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Photographer Reuben Wu uses drones to shed new light on Stonehenge for the National Geographic August cover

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Photographer and visual artist Reuben Wu, whose shot campaigns for the likes of Audi, Google and Samsung, was tasked with capturing a well-known prehistoric monument for the August cover of National Geographic magazine. Wu always takes an unconventional approach in his work, so it’s hardly surprising that he showcases Stonehenge in a way never seen before with the help of drones.

Located in Wiltshire, England, about 90 miles Southwest of London, Stonehenge has stood in place for more than 4,500 years. Millions of travelers visit this natural wonder, annually, so it’s hardly unfamiliar. Wu, who grew up in England before calling Chicago, Illinois, home used to visit on school field trips.

Because Wu’s aim is to get people to think of places in a different way, he decided to use a set of drones to light up the stones during dusk and at night. Flying in this area presented a series of challenges. Drones typically aren’t allowed near Stonehenge. Also, drones cannot fly directly over the stones.

Wu and his assistant, Zac Henderson, also a drone pilot, had to pass the U.K. drone exam, get permission to fly from the English Heritage, which maintains the area, and call ahead to inform the Royal Air Force base every single time they launched. The shoot took about 3 hours total to complete.

This is Reuben Wu’s first cover photo for National Geographic.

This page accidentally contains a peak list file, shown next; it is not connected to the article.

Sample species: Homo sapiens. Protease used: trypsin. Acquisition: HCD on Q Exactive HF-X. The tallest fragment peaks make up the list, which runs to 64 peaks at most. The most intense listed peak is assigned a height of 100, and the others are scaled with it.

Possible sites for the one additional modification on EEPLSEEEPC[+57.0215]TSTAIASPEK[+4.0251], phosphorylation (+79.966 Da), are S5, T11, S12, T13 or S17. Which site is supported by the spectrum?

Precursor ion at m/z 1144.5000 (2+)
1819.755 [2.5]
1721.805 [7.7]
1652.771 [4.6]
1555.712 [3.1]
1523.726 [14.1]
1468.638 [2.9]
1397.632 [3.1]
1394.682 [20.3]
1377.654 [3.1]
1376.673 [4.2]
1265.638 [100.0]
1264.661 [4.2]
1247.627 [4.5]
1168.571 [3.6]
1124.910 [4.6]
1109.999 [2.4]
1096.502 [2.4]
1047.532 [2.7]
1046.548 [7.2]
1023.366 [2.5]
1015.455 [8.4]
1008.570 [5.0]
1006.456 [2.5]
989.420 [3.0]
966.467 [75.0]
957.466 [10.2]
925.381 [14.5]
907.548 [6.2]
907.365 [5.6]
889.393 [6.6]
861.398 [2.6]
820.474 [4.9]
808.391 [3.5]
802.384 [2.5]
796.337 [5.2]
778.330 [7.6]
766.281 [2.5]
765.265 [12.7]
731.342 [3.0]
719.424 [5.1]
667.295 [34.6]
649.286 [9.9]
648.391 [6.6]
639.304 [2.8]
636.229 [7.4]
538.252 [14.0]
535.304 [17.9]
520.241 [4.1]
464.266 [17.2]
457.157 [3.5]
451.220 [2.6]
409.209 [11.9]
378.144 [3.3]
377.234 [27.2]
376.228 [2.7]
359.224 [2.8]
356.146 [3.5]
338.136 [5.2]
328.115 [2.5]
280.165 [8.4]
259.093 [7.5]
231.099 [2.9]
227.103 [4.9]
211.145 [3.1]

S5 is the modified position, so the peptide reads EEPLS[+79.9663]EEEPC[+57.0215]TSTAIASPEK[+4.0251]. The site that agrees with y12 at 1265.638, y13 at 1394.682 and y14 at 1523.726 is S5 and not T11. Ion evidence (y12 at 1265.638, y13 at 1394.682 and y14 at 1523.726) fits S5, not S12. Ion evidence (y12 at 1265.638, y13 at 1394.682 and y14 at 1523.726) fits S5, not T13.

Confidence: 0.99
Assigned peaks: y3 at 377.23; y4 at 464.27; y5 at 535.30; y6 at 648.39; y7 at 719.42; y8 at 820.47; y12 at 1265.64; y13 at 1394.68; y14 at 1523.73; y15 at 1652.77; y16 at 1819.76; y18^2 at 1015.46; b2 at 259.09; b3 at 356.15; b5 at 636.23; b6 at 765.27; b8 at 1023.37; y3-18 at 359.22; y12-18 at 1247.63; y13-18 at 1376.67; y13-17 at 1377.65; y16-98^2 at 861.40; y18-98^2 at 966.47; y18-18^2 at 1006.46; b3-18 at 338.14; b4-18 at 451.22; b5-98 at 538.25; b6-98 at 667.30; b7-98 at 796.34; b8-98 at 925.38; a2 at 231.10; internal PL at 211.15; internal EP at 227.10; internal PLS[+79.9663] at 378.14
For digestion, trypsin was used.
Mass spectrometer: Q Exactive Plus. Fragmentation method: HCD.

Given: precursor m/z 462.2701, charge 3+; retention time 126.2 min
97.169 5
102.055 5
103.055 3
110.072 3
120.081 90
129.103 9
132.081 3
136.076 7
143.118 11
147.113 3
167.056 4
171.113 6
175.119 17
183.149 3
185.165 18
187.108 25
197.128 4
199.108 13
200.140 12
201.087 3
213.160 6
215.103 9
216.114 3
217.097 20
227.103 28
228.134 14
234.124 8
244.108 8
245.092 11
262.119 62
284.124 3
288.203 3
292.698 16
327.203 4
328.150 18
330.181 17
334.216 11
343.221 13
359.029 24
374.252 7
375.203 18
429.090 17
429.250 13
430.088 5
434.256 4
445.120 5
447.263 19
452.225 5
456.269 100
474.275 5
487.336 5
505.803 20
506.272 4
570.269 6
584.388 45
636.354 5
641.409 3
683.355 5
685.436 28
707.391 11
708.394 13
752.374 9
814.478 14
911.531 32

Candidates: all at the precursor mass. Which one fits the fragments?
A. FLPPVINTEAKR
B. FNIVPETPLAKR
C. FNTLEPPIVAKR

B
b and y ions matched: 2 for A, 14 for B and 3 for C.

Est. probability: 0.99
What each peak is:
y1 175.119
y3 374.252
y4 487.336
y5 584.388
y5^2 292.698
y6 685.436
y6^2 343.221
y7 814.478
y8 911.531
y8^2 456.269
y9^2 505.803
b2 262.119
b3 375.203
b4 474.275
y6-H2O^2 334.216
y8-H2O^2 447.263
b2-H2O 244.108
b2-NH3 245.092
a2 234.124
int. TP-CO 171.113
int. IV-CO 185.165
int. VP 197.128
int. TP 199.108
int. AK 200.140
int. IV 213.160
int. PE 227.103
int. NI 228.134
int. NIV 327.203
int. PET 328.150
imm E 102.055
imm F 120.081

While you can see a Phantom 4 series drone in the foreground of the leading video in National Geographic’sBehind the Cover‘ piece, there’s another one in the shadows. Wu confirmed that he also used a DJI Mavic Enterprise because he needed a powerful built-in light that could tilt forward.

‘By subverting the idea of a drone as a flying camera and using it as a flying light beam, I’ve been able to reveal new meanings in old subjects,’ he tells DPReview. ‘New technology (drones aren’t new anymore but they were kind of were in 2014) gives me the opportunity to explore the planet we inhabit in unexpected ways, especially when thinking about it as tools that we can experiment, modify and hack for our specific needs.’

‘While I do not rely on drones exclusively for lighting (I also used a 40ft pole with lights attached for inside the stone circle), they have been transformative to my artistic practice and have become a signature element in my art,’ Wu concludes.

More behind-the-scenes footage from this shoot can be found on the National Geographic TikTok channel. Subscribers can read the full story on the magazine’s website or pick up an issue on newsstands.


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